Definition of amaranth in English:

amaranth

noun

  • 1Any plant of the genus "Amaranthus", typically having small green, red, or purple tinted flowers. Certain varieties are grown for food.

    • ‘This and a nearby plant were the first seabeach amaranth seen in more than 30 years.’
    • ‘Add the amaranth and remaining corn syrup and mix to combine.’
    • ‘Garnish with sea urchin, caviar, amaranth and yuzu zest.’
    • ‘The genus Celosia, of the amaranth family, offers blooms that satisfy the florist or gardener who's looking for a more unusual plant.’
    • ‘For tiny grains like teff and amaranth, use a very fine mesh strainer.’
    • ‘Like other members of the amaranth family it is nutritious and highly decorative with reddish-purple markings on the stems.’
    • ‘The organization of leaf traces in amaranths is very peculiar.’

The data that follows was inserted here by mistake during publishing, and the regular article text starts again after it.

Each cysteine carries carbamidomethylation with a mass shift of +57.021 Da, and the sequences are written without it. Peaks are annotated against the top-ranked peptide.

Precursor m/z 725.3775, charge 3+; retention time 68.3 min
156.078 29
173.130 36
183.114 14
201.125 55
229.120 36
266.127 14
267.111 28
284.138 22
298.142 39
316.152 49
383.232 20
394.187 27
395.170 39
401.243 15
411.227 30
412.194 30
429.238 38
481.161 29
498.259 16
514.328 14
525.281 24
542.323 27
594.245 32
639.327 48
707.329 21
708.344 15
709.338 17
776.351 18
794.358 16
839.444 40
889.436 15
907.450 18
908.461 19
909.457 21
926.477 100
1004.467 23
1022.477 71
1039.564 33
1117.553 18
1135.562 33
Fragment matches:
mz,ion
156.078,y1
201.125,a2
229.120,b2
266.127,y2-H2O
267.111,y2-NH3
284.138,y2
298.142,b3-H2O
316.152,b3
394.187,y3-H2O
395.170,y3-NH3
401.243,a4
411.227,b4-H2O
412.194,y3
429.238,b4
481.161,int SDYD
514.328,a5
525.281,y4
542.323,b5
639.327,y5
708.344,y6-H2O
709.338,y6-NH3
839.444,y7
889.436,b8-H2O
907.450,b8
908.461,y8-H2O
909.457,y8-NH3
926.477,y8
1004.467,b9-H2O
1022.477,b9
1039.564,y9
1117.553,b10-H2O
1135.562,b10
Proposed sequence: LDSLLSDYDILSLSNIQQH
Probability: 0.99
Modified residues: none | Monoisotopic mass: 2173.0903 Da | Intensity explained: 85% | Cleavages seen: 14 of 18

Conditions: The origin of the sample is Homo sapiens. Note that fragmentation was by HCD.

• ‘Several important crops are members of these families, with amaranth probably one of the most promising unexploited food and fodder crops.’
    • ‘The grain amaranth has nine times more calcium than wheat, and 40 times more calcium than rice.’
  • 2A purple color.

    • ‘The grey and the amaranth show on the surface through the beige.’
    • ‘It is intense ruby in colour, tending towards a lively amaranth.’
    • ‘Then the dyed cloth becomes black and shines with amaranth.’
  • 3An imaginary flower that never fades.

    • ‘A rose and an amaranth blossomed side by side in a garden.’
    • ‘It is to last and never fade like the amaranth flowers.’

Origin

Mid 16th century: from French amarante or modern Latin amaranthus, alteration (on the pattern of plant names ending in -anthus, from Greek anthos ‘flower’) of Latin amarantus, from Greek amarantos ‘not fading’.

Pronunciation

amaranth

/ˈæməˌrænθ//ˈaməˌranTH/